Mathematical Problems in Engineering

Mathematical Problems in Engineering / 2020 / Article

Research Article | Open Access

Volume 2020 |Article ID 1801639 | https://doi.org/10.1155/2020/1801639

Jinchao He, Hao Yuan, Xiaolong He, Chunhang Xie, Haonan Peng, Ruichang Hu, "Droplet Impact on a Moving Thin Film with Pseudopotential Lattice Boltzmann Method", Mathematical Problems in Engineering, vol. 2020, Article ID 1801639, 15 pages, 2020. https://doi.org/10.1155/2020/1801639

Droplet Impact on a Moving Thin Film with Pseudopotential Lattice Boltzmann Method

Academic Editor: Mostafa S. Shadloo
Received29 Apr 2020
Revised05 Jun 2020
Accepted25 Jun 2020
Published15 Jul 2020

Abstract

The pseudopotential lattice Boltzmann method (LBM) with a tunable surface tension term is applied to study a droplet impact on a moving thin film. The effects of dimensionless parameters on the upstream and downstream crown evolution are studied, including Reynolds number (), Weber number (), liquid film thickness, and horizontal velocity of the liquid film. The movement of the liquid film causes the asymmetry development of the upstream and downstream crown. Both the instability of upstream and downstream crowns increases with the increase of and , and the upstream crown becomes more prone to break up. And a critical value of film thickness exists with the height of the upstream and downstream liquid crowns reaches the maximum value. And the velocity of liquid film restrains the development of the height of the upstream and downstream crowns, but it promotes the growth of the crown radius.

1. Introduction

Droplet impact on the liquid film is a widespread phenomenon in the natural and industrial process, such as fuel injection, pesticide spraying, and ink-jet printing. Previous studies had shown that this complex multiphase phenomenon of a droplet impact on the liquid film is affected by many factors [14], including gas-liquid density ratio, gas-liquid viscosity ratio, and liquid film thickness. Because of the complex evolution process of the gas-liquid interface, the dynamics of this complex multiphase phenomenon is still not clear.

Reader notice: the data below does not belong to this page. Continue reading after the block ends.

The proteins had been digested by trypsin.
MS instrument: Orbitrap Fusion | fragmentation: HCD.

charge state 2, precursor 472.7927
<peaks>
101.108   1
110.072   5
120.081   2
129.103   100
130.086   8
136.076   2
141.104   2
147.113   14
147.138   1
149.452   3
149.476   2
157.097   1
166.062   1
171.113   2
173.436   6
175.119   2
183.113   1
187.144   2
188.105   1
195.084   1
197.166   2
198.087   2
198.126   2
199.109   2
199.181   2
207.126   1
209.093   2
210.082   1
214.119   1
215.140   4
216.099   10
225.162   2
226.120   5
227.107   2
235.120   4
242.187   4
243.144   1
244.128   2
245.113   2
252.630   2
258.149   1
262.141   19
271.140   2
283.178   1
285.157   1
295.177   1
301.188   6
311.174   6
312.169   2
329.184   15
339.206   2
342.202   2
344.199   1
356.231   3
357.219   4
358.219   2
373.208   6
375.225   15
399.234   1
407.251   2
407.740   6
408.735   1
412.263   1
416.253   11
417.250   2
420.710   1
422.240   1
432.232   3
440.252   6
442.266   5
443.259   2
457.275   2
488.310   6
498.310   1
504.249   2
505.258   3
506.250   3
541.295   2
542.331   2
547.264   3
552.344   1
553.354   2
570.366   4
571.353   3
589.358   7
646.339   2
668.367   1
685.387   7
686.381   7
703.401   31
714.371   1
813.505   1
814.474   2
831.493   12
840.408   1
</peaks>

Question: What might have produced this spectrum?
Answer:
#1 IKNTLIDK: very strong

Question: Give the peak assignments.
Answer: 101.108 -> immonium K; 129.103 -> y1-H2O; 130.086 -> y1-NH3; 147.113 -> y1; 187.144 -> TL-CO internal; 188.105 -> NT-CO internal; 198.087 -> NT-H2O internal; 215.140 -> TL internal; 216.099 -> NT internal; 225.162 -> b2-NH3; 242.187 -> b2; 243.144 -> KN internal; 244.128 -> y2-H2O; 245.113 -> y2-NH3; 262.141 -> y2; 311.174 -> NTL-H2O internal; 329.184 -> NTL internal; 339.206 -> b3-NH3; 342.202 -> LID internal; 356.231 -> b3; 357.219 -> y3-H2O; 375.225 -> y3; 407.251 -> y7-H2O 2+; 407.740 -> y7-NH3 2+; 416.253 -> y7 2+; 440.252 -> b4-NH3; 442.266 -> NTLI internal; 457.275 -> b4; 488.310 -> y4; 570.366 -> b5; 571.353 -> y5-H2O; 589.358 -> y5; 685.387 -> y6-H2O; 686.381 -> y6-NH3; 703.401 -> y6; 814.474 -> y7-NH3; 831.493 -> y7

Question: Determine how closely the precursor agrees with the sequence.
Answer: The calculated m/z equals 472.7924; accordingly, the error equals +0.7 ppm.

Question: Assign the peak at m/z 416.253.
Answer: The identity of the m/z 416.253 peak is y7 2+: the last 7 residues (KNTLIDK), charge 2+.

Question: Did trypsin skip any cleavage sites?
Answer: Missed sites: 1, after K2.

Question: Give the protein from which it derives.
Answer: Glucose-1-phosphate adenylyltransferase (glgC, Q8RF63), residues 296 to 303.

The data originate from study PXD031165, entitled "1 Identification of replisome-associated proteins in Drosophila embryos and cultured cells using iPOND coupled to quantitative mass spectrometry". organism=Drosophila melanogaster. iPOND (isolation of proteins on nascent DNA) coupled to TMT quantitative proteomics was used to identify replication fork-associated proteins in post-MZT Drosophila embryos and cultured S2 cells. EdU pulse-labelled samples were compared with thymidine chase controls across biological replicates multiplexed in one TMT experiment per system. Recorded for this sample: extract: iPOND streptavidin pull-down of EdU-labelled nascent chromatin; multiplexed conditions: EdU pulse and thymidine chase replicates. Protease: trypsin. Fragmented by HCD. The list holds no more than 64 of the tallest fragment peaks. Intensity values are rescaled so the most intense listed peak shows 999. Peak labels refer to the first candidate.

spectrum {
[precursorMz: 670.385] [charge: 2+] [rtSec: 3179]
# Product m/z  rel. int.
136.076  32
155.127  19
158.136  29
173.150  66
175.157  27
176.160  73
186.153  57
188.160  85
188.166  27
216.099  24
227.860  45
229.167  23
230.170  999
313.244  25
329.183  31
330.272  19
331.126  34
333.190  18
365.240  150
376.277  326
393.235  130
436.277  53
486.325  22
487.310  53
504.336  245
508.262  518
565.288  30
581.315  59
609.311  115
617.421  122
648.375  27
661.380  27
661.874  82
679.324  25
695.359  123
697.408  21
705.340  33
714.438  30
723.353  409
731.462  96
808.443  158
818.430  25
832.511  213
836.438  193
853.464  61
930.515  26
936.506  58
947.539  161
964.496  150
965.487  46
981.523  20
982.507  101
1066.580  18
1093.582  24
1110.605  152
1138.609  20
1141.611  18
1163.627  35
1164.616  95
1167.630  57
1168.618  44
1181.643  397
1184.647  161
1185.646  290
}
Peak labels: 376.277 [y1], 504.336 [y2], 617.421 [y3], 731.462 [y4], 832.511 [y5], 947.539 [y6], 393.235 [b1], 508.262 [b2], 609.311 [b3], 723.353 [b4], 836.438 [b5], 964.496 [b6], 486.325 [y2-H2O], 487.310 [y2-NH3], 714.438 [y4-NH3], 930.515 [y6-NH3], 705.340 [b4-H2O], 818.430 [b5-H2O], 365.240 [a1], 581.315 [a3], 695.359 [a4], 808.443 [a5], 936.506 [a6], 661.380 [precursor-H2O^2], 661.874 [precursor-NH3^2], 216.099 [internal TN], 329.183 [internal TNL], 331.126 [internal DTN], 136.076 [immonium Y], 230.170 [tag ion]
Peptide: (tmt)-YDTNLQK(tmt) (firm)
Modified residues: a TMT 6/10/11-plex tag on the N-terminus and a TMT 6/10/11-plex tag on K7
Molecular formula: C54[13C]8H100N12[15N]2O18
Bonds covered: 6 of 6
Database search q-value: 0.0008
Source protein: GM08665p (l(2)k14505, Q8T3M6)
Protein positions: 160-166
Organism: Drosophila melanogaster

To date, most research studies have focused on the impact of droplets on the stationary liquid film [1, 2, 5, 6]. A lot of experiments and numerical efforts have been carried out to explain the formation and evolution process of the liquid crown at different scales. This complex phenomenon was investigated by a lot of researchers through the high-speed camera, and most of them are focused on how the dimensionless parameters affect impact behaviors and regime evolution process, including the Weber number, Reynolds number, and film thickness. Later, Huang and Zhang [7] divided the evolution process into five categories through a series of experiment results, including fusion, rebound, partial rebound, crown, and splash. However, in some cases, the liquid film moves together with the solid boundary, and the moving speed of the liquid film is even close to the same order of magnitude as the droplet impact speed. Burzynski and Bansmer [3] indicated that the droplet impacts on moving film are different from that of on a stationary film. Later, the researchers made different experimental studies on the droplet impact on a moving liquid film. Castrejón-Pita et al. [8] studied the process of a droplet impact on the moving liquid film, and four different regimes are obtained, including the tranquil coalescence, violent splashing, partial and complete bouncing, and surfing. The results indicated the splash regimes are determined by the ratio of the velocity of the droplet and liquid film. The results of Mitchell et al. [9] showed the asymmetry of the liquid crown in the upstream and downstream when there is droplet impact on the moving liquid film. The moving liquid film can enhance the splash of the upstream crown but restrain the break of the downstream crown. Later, Gao and Li studied a single droplet impact on a flowing liquid film, and a theoretical model is developed to predict the evolution of the crown radius with the energy loss factor and derive an equation to evaluate the stretching rate of the crown jet. They also proposed a function composed by Weber and Reynolds numbers to predict splash and nonsplash phenomenon when there is droplet impact on the thin liquid film [10]. However, these research studies cannot provide a deep physical insight of the flow field of the liquid part and the surrounding gas part, and the influence of different parameters on the liquid crown evolution process cannot be given systematically, while the evolution of flow fields during the impact process can obtain the numerical simulation.